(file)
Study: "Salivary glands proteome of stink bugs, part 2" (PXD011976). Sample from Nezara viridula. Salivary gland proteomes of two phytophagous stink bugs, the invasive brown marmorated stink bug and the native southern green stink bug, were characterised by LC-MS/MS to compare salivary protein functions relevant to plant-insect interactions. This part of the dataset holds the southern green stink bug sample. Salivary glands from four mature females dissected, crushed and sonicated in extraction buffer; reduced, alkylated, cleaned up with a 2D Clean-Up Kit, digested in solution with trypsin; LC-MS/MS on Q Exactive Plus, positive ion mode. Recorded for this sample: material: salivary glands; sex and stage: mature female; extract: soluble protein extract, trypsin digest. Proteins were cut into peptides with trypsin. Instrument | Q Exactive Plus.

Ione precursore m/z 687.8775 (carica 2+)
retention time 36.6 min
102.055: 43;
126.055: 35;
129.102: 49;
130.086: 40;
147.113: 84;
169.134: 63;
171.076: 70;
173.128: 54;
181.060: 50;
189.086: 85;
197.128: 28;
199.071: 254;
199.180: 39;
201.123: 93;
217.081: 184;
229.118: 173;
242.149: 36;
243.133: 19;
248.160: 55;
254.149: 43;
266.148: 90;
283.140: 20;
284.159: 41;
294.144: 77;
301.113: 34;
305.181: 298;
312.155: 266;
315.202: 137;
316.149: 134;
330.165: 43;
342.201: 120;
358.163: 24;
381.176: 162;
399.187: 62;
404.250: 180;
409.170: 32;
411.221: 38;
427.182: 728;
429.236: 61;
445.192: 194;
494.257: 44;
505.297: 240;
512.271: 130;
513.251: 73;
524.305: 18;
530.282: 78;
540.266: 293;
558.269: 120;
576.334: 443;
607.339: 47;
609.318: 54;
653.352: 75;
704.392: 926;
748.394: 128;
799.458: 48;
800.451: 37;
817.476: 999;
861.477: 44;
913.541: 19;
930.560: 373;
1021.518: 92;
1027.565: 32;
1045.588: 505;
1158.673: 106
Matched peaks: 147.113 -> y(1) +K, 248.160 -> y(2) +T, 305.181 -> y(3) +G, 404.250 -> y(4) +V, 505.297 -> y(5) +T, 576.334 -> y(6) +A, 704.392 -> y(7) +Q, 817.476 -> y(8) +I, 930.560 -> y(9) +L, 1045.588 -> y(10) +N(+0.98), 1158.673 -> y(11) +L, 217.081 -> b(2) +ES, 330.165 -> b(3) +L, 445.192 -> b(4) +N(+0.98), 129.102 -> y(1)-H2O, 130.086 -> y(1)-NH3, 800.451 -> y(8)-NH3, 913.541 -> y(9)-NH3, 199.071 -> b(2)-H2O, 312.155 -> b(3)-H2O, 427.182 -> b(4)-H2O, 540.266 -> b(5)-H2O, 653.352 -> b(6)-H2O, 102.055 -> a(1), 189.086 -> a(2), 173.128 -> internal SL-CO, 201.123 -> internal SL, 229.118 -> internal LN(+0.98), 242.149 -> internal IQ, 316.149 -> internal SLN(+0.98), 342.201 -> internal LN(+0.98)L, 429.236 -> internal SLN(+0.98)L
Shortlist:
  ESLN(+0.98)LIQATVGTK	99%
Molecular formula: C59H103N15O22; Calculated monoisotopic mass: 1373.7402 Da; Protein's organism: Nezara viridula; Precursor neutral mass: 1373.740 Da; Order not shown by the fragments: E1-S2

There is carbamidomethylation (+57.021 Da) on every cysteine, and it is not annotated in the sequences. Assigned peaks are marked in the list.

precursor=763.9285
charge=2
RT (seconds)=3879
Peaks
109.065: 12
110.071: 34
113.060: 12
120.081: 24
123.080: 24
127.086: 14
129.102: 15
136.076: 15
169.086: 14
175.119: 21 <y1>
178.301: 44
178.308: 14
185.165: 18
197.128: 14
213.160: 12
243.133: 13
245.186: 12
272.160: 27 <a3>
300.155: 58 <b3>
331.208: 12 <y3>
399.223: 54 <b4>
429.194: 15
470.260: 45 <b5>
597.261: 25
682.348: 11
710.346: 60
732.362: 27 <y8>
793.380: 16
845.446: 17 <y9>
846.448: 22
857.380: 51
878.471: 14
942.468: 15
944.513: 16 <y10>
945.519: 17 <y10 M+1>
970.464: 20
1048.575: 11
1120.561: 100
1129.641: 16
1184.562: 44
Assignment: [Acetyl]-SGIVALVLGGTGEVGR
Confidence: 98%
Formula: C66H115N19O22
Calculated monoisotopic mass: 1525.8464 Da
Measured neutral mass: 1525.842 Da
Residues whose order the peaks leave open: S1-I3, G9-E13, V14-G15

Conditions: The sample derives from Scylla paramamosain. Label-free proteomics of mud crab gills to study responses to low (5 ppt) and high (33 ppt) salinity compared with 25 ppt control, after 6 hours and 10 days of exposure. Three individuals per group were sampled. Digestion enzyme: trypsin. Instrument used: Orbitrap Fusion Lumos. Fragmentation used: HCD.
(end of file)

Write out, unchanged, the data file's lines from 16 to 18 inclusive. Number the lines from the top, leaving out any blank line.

199.180: 39;
201.123: 93;
217.081: 184;